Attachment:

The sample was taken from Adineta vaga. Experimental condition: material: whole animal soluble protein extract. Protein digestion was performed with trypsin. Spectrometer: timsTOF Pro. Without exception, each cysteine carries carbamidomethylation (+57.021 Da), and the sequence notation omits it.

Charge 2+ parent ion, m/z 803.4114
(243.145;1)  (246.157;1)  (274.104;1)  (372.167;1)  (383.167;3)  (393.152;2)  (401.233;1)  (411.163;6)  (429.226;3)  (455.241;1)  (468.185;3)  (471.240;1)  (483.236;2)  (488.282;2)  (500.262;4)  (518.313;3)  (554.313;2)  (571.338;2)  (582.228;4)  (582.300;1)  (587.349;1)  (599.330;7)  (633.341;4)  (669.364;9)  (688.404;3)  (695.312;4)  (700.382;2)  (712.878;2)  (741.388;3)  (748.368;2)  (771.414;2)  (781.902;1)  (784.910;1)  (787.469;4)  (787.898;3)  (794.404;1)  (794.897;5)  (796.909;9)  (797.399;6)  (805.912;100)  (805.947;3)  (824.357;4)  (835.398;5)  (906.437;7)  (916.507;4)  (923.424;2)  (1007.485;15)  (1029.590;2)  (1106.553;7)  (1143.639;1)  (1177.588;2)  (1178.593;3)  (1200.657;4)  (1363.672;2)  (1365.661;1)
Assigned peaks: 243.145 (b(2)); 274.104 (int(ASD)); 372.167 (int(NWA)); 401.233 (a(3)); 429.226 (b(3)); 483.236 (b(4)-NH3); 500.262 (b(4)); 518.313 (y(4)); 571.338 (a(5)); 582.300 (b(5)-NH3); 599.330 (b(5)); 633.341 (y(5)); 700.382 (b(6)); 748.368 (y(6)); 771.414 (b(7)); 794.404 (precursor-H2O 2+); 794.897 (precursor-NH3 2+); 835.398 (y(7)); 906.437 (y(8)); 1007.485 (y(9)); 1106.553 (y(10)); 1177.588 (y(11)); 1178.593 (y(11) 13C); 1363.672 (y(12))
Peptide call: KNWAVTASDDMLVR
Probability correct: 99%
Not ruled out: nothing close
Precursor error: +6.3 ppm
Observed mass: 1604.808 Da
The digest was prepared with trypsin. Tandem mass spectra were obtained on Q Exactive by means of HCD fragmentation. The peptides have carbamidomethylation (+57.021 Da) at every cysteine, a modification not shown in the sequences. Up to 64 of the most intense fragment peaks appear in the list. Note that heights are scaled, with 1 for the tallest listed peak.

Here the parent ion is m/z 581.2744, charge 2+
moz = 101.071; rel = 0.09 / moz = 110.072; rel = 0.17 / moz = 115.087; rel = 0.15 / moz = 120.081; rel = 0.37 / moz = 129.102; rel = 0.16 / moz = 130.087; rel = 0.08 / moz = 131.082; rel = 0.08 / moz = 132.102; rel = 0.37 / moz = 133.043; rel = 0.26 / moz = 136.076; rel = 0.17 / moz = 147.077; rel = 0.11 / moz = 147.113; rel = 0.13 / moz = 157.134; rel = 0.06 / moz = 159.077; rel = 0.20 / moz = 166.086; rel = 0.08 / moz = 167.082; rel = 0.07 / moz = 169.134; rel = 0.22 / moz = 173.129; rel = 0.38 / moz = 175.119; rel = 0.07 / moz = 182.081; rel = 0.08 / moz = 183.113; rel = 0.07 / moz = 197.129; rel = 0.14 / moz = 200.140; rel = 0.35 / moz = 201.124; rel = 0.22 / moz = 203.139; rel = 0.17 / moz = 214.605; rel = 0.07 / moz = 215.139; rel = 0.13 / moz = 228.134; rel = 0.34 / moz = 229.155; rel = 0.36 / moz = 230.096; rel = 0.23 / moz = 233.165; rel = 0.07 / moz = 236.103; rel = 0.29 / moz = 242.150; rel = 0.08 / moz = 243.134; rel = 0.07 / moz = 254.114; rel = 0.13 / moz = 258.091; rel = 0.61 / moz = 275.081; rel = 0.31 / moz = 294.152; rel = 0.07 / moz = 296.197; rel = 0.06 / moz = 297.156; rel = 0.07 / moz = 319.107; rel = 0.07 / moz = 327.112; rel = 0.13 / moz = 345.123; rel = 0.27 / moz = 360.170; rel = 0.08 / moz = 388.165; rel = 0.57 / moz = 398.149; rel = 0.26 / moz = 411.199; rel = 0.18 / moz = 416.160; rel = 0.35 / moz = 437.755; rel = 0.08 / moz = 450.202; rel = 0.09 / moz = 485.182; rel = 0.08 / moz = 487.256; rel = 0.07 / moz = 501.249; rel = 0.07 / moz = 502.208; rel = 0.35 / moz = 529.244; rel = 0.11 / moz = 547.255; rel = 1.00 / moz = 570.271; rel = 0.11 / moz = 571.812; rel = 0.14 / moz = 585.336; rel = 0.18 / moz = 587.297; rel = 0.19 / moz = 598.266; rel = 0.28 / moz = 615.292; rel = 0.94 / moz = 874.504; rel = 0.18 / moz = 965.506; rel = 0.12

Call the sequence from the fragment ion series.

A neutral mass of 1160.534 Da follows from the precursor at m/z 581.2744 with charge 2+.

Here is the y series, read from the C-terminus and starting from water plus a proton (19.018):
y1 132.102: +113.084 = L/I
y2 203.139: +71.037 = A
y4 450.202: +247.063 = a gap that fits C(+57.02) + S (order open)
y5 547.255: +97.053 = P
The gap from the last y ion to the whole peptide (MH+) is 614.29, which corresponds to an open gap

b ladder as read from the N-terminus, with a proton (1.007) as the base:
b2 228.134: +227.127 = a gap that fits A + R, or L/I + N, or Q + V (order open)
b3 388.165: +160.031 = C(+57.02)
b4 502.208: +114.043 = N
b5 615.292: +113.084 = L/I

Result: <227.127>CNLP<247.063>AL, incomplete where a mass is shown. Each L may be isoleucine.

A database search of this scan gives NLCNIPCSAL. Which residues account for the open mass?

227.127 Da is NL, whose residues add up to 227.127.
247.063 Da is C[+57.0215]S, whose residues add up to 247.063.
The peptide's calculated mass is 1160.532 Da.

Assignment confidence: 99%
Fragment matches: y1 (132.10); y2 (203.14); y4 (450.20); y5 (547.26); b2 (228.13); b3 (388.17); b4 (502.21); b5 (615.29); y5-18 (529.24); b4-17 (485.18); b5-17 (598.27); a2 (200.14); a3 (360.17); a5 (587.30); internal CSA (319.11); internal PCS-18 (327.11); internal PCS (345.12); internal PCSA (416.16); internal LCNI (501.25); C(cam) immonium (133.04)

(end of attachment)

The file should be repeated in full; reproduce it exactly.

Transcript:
The sample was taken from Adineta vaga. Experimental condition: material: whole animal soluble protein extract. Protein digestion was performed with trypsin. Spectrometer: timsTOF Pro. Without exception, each cysteine carries carbamidomethylation (+57.021 Da), and the sequence notation omits it.

Charge 2+ parent ion, m/z 803.4114
(243.145;1)  (246.157;1)  (274.104;1)  (372.167;1)  (383.167;3)  (393.152;2)  (401.233;1)  (411.163;6)  (429.226;3)  (455.241;1)  (468.185;3)  (471.240;1)  (483.236;2)  (488.282;2)  (500.262;4)  (518.313;3)  (554.313;2)  (571.338;2)  (582.228;4)  (582.300;1)  (587.349;1)  (599.330;7)  (633.341;4)  (669.364;9)  (688.404;3)  (695.312;4)  (700.382;2)  (712.878;2)  (741.388;3)  (748.368;2)  (771.414;2)  (781.902;1)  (784.910;1)  (787.469;4)  (787.898;3)  (794.404;1)  (794.897;5)  (796.909;9)  (797.399;6)  (805.912;100)  (805.947;3)  (824.357;4)  (835.398;5)  (906.437;7)  (916.507;4)  (923.424;2)  (1007.485;15)  (1029.590;2)  (1106.553;7)  (1143.639;1)  (1177.588;2)  (1178.593;3)  (1200.657;4)  (1363.672;2)  (1365.661;1)
Assigned peaks: 243.145 (b(2)); 274.104 (int(ASD)); 372.167 (int(NWA)); 401.233 (a(3)); 429.226 (b(3)); 483.236 (b(4)-NH3); 500.262 (b(4)); 518.313 (y(4)); 571.338 (a(5)); 582.300 (b(5)-NH3); 599.330 (b(5)); 633.341 (y(5)); 700.382 (b(6)); 748.368 (y(6)); 771.414 (b(7)); 794.404 (precursor-H2O 2+); 794.897 (precursor-NH3 2+); 835.398 (y(7)); 906.437 (y(8)); 1007.485 (y(9)); 1106.553 (y(10)); 1177.588 (y(11)); 1178.593 (y(11) 13C); 1363.672 (y(12))
Peptide call: KNWAVTASDDMLVR
Probability correct: 99%
Not ruled out: nothing close
Precursor error: +6.3 ppm
Observed mass: 1604.808 Da
The digest was prepared with trypsin. Tandem mass spectra were obtained on Q Exactive by means of HCD fragmentation. The peptides have carbamidomethylation (+57.021 Da) at every cysteine, a modification not shown in the sequences. Up to 64 of the most intense fragment peaks appear in the list. Note that heights are scaled, with 1 for the tallest listed peak.

Here the parent ion is m/z 581.2744, charge 2+
moz = 101.071; rel = 0.09 / moz = 110.072; rel = 0.17 / moz = 115.087; rel = 0.15 / moz = 120.081; rel = 0.37 / moz = 129.102; rel = 0.16 / moz = 130.087; rel = 0.08 / moz = 131.082; rel = 0.08 / moz = 132.102; rel = 0.37 / moz = 133.043; rel = 0.26 / moz = 136.076; rel = 0.17 / moz = 147.077; rel = 0.11 / moz = 147.113; rel = 0.13 / moz = 157.134; rel = 0.06 / moz = 159.077; rel = 0.20 / moz = 166.086; rel = 0.08 / moz = 167.082; rel = 0.07 / moz = 169.134; rel = 0.22 / moz = 173.129; rel = 0.38 / moz = 175.119; rel = 0.07 / moz = 182.081; rel = 0.08 / moz = 183.113; rel = 0.07 / moz = 197.129; rel = 0.14 / moz = 200.140; rel = 0.35 / moz = 201.124; rel = 0.22 / moz = 203.139; rel = 0.17 / moz = 214.605; rel = 0.07 / moz = 215.139; rel = 0.13 / moz = 228.134; rel = 0.34 / moz = 229.155; rel = 0.36 / moz = 230.096; rel = 0.23 / moz = 233.165; rel = 0.07 / moz = 236.103; rel = 0.29 / moz = 242.150; rel = 0.08 / moz = 243.134; rel = 0.07 / moz = 254.114; rel = 0.13 / moz = 258.091; rel = 0.61 / moz = 275.081; rel = 0.31 / moz = 294.152; rel = 0.07 / moz = 296.197; rel = 0.06 / moz = 297.156; rel = 0.07 / moz = 319.107; rel = 0.07 / moz = 327.112; rel = 0.13 / moz = 345.123; rel = 0.27 / moz = 360.170; rel = 0.08 / moz = 388.165; rel = 0.57 / moz = 398.149; rel = 0.26 / moz = 411.199; rel = 0.18 / moz = 416.160; rel = 0.35 / moz = 437.755; rel = 0.08 / moz = 450.202; rel = 0.09 / moz = 485.182; rel = 0.08 / moz = 487.256; rel = 0.07 / moz = 501.249; rel = 0.07 / moz = 502.208; rel = 0.35 / moz = 529.244; rel = 0.11 / moz = 547.255; rel = 1.00 / moz = 570.271; rel = 0.11 / moz = 571.812; rel = 0.14 / moz = 585.336; rel = 0.18 / moz = 587.297; rel = 0.19 / moz = 598.266; rel = 0.28 / moz = 615.292; rel = 0.94 / moz = 874.504; rel = 0.18 / moz = 965.506; rel = 0.12

Call the sequence from the fragment ion series.

A neutral mass of 1160.534 Da follows from the precursor at m/z 581.2744 with charge 2+.

Here is the y series, read from the C-terminus and starting from water plus a proton (19.018):
y1 132.102: +113.084 = L/I
y2 203.139: +71.037 = A
y4 450.202: +247.063 = a gap that fits C(+57.02) + S (order open)
y5 547.255: +97.053 = P
The gap from the last y ion to the whole peptide (MH+) is 614.29, which corresponds to an open gap

b ladder as read from the N-terminus, with a proton (1.007) as the base:
b2 228.134: +227.127 = a gap that fits A + R, or L/I + N, or Q + V (order open)
b3 388.165: +160.031 = C(+57.02)
b4 502.208: +114.043 = N
b5 615.292: +113.084 = L/I

Result: <227.127>CNLP<247.063>AL, incomplete where a mass is shown. Each L may be isoleucine.

A database search of this scan gives NLCNIPCSAL. Which residues account for the open mass?

227.127 Da is NL, whose residues add up to 227.127.
247.063 Da is C[+57.0215]S, whose residues add up to 247.063.
The peptide's calculated mass is 1160.532 Da.

Assignment confidence: 99%
Fragment matches: y1 (132.10); y2 (203.14); y4 (450.20); y5 (547.26); b2 (228.13); b3 (388.17); b4 (502.21); b5 (615.29); y5-18 (529.24); b4-17 (485.18); b5-17 (598.27); a2 (200.14); a3 (360.17); a5 (587.30); internal CSA (319.11); internal PCS-18 (327.11); internal PCS (345.12); internal PCSA (416.16); internal LCNI (501.25); C(cam) immonium (133.04)